Terry O'Malley, the comedian, kept the laughs coming, while Jack Oconnell, the oldest employee, was honored for his 50 years of service with a special golden name tag. Jerry Ostermann, the jolly giant of the store, dressed as the Ghost of Christmas Present.

Stephen Page, the author, read his latest holiday story. Dennis Palmer, the nostalgic one, set up a vintage Christmas display. Mark Panzer, the toy aisle captain, demonstrated this year's top toys.

Deone Petersen and Stan Petersen, the dynamic decorating duo, turned every corner into a winter wonderland. Dennis Pierini, the gentleman, offered his arm to elderly shoppers crossing the slippery parking lot.

Bob Potter, the craftsman, turned pill bottles into ornaments. Karen Ramos, the empathetic listener, offered a shoulder to lean on for those stressed by the holiday rush. Dennis Reber, the no-nonsense guy, managed the lines with military precision.

Bobbie Riley, the speed-walker, zipped around the store, helping everyone find what they needed. John Roehm, the town's enthusiastic high school science teacher, burst into the drugstore with his latest troupe of students, all dressed in Dickensian attire.

Tim Sauer, the candy aisle king, was on a sugar rush, handing out peppermints with a flourish. John Spellman, the proofreader, made sure every sign and label was spelled correctly, a gift to grammar enthusiasts. Richard Staiti, the perfume spritzer, created a scent called 'Eau de Christmas Joy' that was suspiciously reminiscent of cinnamon and pine.

Doug Statler, the delivery driver, dressed his van up like a sleigh, complete with antlers and a red nose. Frank Stock, the stockroom overseer, had finally found the perfect place for the overflow of festive stock: right under the customers' noses.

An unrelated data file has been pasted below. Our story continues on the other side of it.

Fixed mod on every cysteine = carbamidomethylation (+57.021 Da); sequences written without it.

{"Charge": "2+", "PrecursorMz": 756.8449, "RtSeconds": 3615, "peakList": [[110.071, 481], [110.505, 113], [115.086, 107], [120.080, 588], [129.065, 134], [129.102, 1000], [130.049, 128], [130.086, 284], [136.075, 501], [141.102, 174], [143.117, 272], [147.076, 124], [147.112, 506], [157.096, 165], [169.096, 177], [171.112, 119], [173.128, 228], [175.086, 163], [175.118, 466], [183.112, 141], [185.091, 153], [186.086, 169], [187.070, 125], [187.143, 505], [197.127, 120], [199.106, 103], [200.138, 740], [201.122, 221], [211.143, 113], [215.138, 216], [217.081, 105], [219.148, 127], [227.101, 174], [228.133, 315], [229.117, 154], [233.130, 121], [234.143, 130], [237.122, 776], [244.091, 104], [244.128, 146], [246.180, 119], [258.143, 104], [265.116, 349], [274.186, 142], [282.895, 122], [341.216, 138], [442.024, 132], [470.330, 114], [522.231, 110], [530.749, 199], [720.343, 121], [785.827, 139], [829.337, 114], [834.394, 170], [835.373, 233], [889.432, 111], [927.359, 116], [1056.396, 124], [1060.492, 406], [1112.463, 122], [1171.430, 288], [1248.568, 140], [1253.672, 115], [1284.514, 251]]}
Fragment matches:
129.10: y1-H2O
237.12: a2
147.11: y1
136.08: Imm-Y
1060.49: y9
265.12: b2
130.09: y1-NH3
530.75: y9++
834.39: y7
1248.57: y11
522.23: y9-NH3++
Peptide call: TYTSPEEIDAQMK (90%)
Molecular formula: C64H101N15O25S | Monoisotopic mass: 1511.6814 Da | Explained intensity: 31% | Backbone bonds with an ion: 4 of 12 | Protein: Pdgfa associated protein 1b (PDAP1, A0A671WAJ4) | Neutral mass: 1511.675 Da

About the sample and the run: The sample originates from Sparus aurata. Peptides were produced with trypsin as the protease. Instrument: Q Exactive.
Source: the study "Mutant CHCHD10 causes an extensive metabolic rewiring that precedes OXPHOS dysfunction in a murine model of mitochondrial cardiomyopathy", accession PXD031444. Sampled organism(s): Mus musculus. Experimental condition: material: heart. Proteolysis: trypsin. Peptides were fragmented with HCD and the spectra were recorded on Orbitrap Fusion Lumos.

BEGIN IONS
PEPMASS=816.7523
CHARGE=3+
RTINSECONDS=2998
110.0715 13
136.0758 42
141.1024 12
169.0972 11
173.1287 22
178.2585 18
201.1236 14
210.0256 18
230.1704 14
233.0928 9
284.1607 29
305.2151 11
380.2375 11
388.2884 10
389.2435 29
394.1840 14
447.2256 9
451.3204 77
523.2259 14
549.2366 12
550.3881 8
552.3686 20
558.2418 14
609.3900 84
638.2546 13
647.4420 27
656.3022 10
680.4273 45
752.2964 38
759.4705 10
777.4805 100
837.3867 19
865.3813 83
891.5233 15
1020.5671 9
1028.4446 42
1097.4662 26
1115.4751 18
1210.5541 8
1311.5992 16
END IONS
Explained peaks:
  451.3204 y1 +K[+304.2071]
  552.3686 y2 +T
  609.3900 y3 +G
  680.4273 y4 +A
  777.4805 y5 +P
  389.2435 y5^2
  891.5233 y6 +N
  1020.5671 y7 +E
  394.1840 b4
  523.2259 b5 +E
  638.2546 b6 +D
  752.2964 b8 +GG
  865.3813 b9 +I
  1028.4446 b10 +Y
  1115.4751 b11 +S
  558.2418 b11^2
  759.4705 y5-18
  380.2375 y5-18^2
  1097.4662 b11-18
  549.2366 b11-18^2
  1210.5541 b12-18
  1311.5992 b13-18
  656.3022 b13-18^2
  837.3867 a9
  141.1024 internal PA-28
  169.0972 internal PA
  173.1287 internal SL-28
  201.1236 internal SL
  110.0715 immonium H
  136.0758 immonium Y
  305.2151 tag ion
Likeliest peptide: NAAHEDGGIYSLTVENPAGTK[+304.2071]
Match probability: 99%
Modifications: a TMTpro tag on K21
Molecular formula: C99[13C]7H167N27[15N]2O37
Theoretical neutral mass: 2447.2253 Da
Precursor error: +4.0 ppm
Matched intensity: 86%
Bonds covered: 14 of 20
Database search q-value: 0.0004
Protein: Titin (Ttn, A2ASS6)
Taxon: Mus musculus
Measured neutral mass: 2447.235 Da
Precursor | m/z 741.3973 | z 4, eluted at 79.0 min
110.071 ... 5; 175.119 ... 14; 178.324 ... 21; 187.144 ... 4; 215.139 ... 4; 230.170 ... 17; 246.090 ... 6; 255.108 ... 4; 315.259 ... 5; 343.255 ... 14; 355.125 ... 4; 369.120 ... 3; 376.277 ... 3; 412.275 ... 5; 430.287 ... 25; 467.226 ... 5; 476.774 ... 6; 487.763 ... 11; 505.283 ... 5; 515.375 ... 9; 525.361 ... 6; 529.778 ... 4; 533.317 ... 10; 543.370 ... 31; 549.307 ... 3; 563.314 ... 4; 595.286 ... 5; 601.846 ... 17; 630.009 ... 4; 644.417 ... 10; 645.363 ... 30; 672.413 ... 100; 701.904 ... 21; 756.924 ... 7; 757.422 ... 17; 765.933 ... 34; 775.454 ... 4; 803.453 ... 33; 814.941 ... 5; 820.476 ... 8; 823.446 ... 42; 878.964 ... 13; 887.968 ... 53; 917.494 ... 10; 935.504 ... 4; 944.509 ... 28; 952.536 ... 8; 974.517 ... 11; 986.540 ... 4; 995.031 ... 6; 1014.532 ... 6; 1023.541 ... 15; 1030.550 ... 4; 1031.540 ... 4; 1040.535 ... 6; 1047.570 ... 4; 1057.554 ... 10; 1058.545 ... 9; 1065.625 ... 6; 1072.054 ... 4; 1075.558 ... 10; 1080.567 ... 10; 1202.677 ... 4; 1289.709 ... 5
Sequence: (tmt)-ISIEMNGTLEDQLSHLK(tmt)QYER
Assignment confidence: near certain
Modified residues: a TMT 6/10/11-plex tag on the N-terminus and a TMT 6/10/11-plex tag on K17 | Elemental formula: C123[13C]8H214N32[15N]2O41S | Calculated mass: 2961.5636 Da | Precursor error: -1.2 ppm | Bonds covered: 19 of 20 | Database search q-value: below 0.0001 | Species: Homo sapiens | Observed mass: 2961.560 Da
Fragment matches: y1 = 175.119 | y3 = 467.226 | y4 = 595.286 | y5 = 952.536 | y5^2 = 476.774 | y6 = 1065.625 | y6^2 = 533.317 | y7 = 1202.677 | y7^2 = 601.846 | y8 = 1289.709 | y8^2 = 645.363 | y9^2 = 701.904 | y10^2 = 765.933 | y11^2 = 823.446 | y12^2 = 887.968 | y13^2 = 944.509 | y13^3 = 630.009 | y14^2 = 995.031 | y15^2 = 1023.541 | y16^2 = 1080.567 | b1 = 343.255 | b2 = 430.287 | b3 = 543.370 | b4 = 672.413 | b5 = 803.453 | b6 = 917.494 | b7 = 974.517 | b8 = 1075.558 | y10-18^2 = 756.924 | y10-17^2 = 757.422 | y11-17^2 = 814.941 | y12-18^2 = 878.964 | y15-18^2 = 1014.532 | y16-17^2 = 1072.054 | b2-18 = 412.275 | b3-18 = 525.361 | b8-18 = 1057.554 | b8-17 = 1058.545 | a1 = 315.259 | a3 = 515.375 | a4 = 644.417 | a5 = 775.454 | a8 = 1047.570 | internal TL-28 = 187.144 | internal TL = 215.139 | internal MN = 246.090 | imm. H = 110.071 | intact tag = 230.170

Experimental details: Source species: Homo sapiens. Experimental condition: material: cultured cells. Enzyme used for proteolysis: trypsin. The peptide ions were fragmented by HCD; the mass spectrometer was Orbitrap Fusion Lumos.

Kevin Tripp, who was notoriously clumsy, somehow managed to avoid knocking over the towering display of Christmas crackers. Julie Walker, the marathon runner, was in charge of last-minute deliveries, racing against time to get everyone their Christmas miracles.

Tom Walter, the resident artist, had turned the pharmacy windows into a holiday-themed mural that depicted the Pillville community in a snowy embrace. Russ Weber, the diet-conscious chef, provided samples of his low-cal eggnog to dubious customers.

Arlyn White, the beauty advisor, ensured everyone sparkled with her '12 Days of Christmas' beauty tips. And finally, Glen Yergeau, the heater fixer, made sure the store was a cozy refuge from the winter chill.

As Christmas carols played over the loudspeaker, the drugstore filled with laughter and the warmth of a community brought together by the most unexpected of holiday planners: their local drugstore. Customers left not just with their prescriptions and holiday purchases but with the infectious cheer that only Pillville's Paradise Drugstore could provide.

With every purchase, giggle, consultation, and smile, the store was more than a retail space—it was the heart of holiday merriment. As the clock struck midnight, the staff of Pillville's Paradise Drugstore realized that the greatest prescription of all was the joy they had dispensed, dose by generous dose, to the town they loved.

Merry Christmas to all, and to all a good night—especially to those who found health, happiness, and a dose of humor at the most extraordinary drugstore in Pillville.


Written by John Roehm

 

13 views0 comments

Kommentare


bottom of page